JUNCO: Yeah, well, I think first and foremost, educators and parents need to chill out a bit. There's this idea that social media use in K-12 will lead to kids being off track...

HEADLEE: ...Right.

JUNCO: ...Or distracted, or that educators will be stalking their students or worse. That's not what we're talking about here, and there's clearly evidence to show that you can use, for instance Twitter, in very educationally relevant ways. I'm talking about using social media in ways that are educationally relevant and lead to wonderful educational outcomes. So I think that educators can be exploring Twitter themselves and realizing the kinds of things that they learn from being on Twitter, from interacting on Twitter, learning about what it's like to use Twitter, and bringing that into the classroom with students and explicitly talking about this informal learning that's going on and asking them things like what they think of Twitter, how do they react to tweets, why do they post, why are they even on there.

So basically, bringing the informal to the formal setting. And we know that thinking about, and engaging in, educational processes transfers. So if I'm good at learning about how, you know, the kinds of things I should post on Twitter and, you know, what kind of friend I can be because of learning how to interact on Twitter, then I can also really easily learn how to be a better student. So the processes really match up.

HEADLEE: We've been speaking with Rey Junco, associate professor at Purdue University and a faculty associate at the Berkman Center for Internet and Society at Harvard University, about using Twitter to increase literacy. Not totally sold yet, Rey, but you're opening up my mind.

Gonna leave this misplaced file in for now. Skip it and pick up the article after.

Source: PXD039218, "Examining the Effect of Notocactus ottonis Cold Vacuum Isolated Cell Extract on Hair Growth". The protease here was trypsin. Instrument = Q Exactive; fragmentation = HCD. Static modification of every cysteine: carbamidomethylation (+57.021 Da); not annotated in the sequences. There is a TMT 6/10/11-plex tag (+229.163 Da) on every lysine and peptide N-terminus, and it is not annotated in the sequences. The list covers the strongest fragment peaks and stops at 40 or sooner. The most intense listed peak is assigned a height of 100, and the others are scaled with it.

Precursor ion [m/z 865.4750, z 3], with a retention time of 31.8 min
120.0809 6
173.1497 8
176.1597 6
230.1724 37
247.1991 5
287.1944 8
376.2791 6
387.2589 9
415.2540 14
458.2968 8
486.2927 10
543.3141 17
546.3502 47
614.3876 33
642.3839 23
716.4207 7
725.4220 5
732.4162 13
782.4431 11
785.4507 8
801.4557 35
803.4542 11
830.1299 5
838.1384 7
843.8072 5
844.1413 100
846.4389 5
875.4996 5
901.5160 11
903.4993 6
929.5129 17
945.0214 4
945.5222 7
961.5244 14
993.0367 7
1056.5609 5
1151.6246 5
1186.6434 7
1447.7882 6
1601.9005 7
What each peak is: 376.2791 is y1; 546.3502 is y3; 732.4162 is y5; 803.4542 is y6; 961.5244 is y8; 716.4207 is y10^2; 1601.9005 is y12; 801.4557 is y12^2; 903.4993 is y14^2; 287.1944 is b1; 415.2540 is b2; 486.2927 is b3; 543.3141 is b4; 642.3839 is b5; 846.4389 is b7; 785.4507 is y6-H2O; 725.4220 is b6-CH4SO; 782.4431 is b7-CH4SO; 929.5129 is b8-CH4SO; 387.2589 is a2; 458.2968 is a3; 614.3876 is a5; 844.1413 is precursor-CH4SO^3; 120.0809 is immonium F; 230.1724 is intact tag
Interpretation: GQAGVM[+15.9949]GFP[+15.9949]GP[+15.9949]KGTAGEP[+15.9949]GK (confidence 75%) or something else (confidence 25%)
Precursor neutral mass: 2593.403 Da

JUNCO: Have me back, Celeste. I'll keep working on you.

HEADLEE: Thanks, Rey.

JUNCO: All right, take care.

Copyright © 2013 NPR. All rights reserved. No quotes from the materials contained herein may be used in any media without attribution to NPR. This transcript is provided for personal, noncommercial use only, pursuant to our Terms of Use. Any other use requires NPR's prior permission. Visit our permissions page for further information.

NPR transcripts are created on a rush deadline by a contractor for NPR, and accuracy and availability may vary. This text may not be in its final form and may be updated or revised in the future. Please be aware that the authoritative record of NPR's programming is the audio.

Comments

 

Please keep your community civil. All comments must follow the NPR.org Community rules and terms of use, and will be moderated prior to posting. NPR reserves the right to use the comments we receive, in whole or in part, and to use the commenter's name and location, in any medium. See also the Terms of Use, Privacy Policy and Community FAQ.

Support comes from: